The system also includes a door opening sub-assembly 40 comprising a doorjamb mounted motorized toothed-gear wheel mechanism 43 which is provided in the place of a conventional door latching mechanism. Rotation of the wheel mechanism 43 applies force to the edge of door 5 opposite the hinges to rotate door 5 to at least an ajar (slightly open) position.
Door opening sub-assembly 40 further comprises a DC motor 41 with a drive shaft 46 having a flywheel 42 and a magnetic clutch 45 coupled thereto. The clutch is in communication with the radio receiver 20 via a time delay circuit 44. Upon receipt of an unlocking/opening control signal, the DC motor 41 is activated simultaneously with solenoids 32A and 32B thereby causing the drive shaft to rotate. Within a predetermined time thereafter, the time delay circuit 44 activates the magnetic clutch 45 to drive the attached wheel mechanism 43. Accordingly, the drive shaft will have sufficient momentum to rotate the wheel mechanism 43 with sufficient force to open door 5.
A braking means 47, including an electrically operated solenoid 48, a braking rod 49 and time delay circuit 47A, stops toothed-gear wheel mechanism 43 after a second predetermined time delay. The second delay is longer than the first delay so that the braking means 47 stops the wheel mechanism 43 after the wheel mechanism 43 has finished opening door 5. The braking means 47 stops the rotation of the wheel mechanism 43 after the second time delay by extending braking rod 49 into one of the gaps between adjacent teeth of the wheel mechanism 43. The braking means 47 also supplements the deadbolts by engaging and disengaging the wheel mechanism 43 when the locking sub-assembly 30 is set to the locked and unlocked positions, respectively.
As illustrated in FIG. 2, doorjamb plate 50 is dimensioned to fit on a doorjamb and is secured thereto with a plurality of securing means 57, such as screws. The doorjamb plate 50 has formed therein a top deadbolt aperture 51A, a bottom deadbolt aperture 51B, a center slot 52 and a speaker means 54. The top and bottom deadbolt apertures 51A and 51B are dimensioned and positioned to slidably receive deadbolts 31A and 31B, respectively. The center slot 52, formed between top and bottom deadbolt apertures 51A and 51B, is dimensioned to receive therethrough the teeth of wheel mechanism 43 such that its rotation is not hindered.
Referring now to FIG. 1, door 5 is a freely swinging door which is adapted to swing in either of the two directions as a force is manually applied to door 5 from either side thereof. If deadbolts 31A and 31B are in the unlocked position and a predetermined amount of force is manually applied to door 5 from either side thereof, the wheel mechanism 43 rotates to allow door 5 to rotate in either direction. However, when door 5 is opened electronically via remote radio transmitter 80, the wheel mechanism 43 only rotates in one direction and door 5 is therefore swung to the ajar (open) position in only one of the two directions.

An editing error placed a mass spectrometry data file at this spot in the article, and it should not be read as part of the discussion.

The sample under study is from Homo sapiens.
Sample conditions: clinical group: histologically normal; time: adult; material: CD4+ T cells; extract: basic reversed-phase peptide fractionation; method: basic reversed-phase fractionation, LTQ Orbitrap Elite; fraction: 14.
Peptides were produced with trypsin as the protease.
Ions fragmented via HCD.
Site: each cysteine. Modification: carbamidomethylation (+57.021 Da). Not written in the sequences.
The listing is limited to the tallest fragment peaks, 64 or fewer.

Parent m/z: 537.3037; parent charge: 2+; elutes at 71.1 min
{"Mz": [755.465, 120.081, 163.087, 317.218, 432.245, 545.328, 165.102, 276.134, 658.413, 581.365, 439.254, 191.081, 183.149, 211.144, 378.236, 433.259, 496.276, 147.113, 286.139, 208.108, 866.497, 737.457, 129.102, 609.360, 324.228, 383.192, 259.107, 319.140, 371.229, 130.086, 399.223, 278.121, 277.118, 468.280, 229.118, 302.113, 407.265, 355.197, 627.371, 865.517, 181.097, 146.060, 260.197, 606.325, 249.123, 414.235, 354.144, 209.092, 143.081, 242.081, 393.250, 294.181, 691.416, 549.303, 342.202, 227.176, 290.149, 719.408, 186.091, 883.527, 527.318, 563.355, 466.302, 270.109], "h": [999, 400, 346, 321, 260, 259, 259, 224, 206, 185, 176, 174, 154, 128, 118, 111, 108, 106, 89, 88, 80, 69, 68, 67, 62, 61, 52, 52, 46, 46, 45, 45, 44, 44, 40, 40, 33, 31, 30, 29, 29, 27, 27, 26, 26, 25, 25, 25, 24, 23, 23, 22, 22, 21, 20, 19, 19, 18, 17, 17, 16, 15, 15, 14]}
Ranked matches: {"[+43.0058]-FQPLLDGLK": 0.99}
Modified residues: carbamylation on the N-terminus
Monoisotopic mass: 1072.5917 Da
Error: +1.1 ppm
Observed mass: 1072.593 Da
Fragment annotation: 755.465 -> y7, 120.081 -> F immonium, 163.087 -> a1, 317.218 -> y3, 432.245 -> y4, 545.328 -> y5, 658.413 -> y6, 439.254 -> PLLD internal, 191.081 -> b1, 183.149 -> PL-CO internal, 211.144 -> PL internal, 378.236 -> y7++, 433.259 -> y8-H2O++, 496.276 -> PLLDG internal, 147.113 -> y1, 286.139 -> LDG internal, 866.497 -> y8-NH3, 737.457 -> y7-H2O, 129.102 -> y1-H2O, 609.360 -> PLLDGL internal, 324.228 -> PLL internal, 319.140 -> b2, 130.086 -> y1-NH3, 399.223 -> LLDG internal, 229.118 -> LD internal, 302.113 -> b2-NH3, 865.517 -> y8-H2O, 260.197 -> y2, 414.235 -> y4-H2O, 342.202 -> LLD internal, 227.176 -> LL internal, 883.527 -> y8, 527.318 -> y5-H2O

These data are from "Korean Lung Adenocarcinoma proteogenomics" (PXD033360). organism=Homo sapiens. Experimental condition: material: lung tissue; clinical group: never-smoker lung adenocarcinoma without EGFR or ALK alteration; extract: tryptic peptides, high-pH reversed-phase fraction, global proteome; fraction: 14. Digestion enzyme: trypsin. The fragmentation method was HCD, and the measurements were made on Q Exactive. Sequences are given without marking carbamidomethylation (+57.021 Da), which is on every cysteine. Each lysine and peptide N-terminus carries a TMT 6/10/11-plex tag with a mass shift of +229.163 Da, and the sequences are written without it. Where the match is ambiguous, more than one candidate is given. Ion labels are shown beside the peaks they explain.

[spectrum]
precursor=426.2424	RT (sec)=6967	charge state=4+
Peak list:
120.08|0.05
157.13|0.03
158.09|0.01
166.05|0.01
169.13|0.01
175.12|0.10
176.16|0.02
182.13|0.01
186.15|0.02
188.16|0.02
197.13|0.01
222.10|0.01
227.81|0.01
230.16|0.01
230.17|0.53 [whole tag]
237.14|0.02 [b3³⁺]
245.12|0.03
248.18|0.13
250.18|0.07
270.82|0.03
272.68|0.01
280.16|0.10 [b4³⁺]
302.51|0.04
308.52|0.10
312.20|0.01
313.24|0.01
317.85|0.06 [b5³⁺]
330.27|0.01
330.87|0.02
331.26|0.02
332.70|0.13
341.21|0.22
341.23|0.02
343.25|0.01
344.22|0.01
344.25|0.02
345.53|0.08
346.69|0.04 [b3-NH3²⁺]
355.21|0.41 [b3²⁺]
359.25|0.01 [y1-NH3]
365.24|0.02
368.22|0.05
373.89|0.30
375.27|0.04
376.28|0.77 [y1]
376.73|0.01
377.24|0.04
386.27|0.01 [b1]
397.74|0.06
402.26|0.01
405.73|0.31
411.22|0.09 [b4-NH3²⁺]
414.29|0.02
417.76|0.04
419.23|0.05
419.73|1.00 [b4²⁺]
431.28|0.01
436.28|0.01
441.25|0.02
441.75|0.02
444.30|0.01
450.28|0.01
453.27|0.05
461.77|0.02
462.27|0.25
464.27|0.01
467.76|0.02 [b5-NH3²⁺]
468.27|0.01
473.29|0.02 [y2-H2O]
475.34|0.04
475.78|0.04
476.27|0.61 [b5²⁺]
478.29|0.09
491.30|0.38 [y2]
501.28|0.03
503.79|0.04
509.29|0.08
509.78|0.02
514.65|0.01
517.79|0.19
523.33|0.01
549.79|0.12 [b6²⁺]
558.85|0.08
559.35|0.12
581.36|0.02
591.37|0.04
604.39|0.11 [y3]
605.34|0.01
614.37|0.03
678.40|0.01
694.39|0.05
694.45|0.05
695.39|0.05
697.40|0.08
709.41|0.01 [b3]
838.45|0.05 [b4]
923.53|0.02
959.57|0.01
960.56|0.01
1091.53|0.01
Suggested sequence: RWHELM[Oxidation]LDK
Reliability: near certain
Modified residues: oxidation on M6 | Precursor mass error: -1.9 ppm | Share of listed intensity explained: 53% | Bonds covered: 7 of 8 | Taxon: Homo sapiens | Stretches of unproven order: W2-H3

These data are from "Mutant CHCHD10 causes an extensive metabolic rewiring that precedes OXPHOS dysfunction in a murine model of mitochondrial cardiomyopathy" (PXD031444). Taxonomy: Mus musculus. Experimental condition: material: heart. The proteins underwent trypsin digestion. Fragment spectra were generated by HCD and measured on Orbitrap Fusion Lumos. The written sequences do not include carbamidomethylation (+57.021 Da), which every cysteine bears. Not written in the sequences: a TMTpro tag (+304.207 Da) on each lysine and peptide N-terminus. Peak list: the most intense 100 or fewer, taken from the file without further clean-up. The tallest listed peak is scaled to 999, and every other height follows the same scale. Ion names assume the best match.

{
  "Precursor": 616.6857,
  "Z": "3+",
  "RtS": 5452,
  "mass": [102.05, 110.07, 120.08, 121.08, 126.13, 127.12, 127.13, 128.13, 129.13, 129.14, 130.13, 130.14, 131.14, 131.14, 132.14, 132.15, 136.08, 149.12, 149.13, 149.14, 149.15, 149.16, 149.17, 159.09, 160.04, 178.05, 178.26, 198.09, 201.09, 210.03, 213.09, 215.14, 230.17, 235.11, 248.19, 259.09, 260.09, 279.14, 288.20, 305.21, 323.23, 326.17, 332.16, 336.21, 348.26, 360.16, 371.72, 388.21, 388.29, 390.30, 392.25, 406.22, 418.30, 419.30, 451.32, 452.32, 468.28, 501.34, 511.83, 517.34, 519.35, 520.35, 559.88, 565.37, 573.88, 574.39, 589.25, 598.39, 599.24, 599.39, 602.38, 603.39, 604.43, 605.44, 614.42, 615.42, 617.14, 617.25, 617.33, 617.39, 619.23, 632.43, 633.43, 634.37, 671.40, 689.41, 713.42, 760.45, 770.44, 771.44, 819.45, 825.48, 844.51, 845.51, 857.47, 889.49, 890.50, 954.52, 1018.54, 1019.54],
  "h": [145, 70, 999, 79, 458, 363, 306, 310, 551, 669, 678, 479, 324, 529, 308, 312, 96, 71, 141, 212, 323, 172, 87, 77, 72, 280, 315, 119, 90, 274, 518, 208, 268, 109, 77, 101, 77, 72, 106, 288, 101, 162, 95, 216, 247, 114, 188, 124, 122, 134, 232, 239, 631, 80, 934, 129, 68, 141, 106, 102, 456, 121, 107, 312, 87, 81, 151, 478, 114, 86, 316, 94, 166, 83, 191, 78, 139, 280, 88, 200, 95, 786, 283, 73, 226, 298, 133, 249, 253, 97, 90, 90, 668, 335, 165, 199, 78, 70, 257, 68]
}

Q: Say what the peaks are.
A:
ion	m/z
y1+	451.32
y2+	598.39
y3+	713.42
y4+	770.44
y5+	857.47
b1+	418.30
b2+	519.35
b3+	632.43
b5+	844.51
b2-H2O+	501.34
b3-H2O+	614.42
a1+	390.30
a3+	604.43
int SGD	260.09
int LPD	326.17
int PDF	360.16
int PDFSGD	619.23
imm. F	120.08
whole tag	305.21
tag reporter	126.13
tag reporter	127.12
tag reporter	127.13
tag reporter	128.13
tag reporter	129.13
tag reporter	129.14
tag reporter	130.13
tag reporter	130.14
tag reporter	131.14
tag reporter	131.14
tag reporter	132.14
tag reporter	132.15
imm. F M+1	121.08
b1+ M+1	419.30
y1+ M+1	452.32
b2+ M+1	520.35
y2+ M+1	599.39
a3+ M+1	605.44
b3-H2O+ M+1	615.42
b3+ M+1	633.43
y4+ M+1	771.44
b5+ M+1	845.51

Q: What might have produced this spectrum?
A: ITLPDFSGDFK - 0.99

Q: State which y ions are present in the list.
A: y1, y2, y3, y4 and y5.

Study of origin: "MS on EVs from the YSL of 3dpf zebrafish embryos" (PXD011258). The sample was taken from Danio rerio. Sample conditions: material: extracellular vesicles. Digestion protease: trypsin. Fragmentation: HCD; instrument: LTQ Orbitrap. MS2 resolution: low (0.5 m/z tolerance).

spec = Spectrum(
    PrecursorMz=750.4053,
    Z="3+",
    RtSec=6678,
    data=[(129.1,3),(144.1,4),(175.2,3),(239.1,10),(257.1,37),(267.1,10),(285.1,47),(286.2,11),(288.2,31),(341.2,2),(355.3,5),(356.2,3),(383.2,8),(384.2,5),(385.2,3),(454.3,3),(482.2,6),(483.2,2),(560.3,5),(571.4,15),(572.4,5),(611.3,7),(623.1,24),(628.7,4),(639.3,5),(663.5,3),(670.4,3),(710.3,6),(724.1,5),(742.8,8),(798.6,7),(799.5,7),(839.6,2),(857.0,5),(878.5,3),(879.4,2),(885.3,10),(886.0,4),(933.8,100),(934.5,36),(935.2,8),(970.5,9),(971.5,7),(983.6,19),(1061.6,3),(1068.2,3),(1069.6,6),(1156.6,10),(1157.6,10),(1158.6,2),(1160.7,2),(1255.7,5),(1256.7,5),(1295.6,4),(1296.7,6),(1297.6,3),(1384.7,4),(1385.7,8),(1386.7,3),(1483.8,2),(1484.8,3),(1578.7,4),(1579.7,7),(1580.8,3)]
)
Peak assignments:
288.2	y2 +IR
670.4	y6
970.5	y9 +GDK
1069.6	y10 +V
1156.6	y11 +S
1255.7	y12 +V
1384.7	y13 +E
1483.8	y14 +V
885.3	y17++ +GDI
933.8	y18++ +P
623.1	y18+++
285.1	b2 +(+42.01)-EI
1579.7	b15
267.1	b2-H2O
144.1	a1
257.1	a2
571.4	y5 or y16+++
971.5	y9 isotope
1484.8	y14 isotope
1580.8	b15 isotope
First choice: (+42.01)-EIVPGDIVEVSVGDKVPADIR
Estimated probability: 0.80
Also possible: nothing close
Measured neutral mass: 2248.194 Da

A door plate 60 is dimensioned to fit on the side edge of door 5 and is secured thereto in a conventional manner. The door plate 60 has formed therein top and bottom deadbolt apertures 61A and 61B which are aligned with top and bottom deadbolt apertures 51A and 51B, respectively, of doorjamb plate 50. Door 5 has formed therein corresponding recesses aligned with apertures 61A and 61B for the receipt of deadbolts 31A and 31B, respectively.
The door plate 60 further includes shafts 62 which are engaged by wheel mechanism 43 when the wheel mechanism is rotated. The shafts 62 fit between adjacent gear teeth to retain the door 5 in a closed position until a predetermined amount of force is applied thereto or the wheel mechanism is activated.
The power source 70 for the system comprises an electrical plug 71 including a power transformer and battery means 72. Electrical plug 71 is designed to be coupled to a conventional 110V AC wall outlet. In the preferred embodiment, battery means 72 is a rechargeable Ni-cad battery for providing an auxiliary power source in the event that AC power is unavailable. Battery means 72 is electrically coupled to electrical plug 71 via male/female connector 73 for continuously recharging the battery means.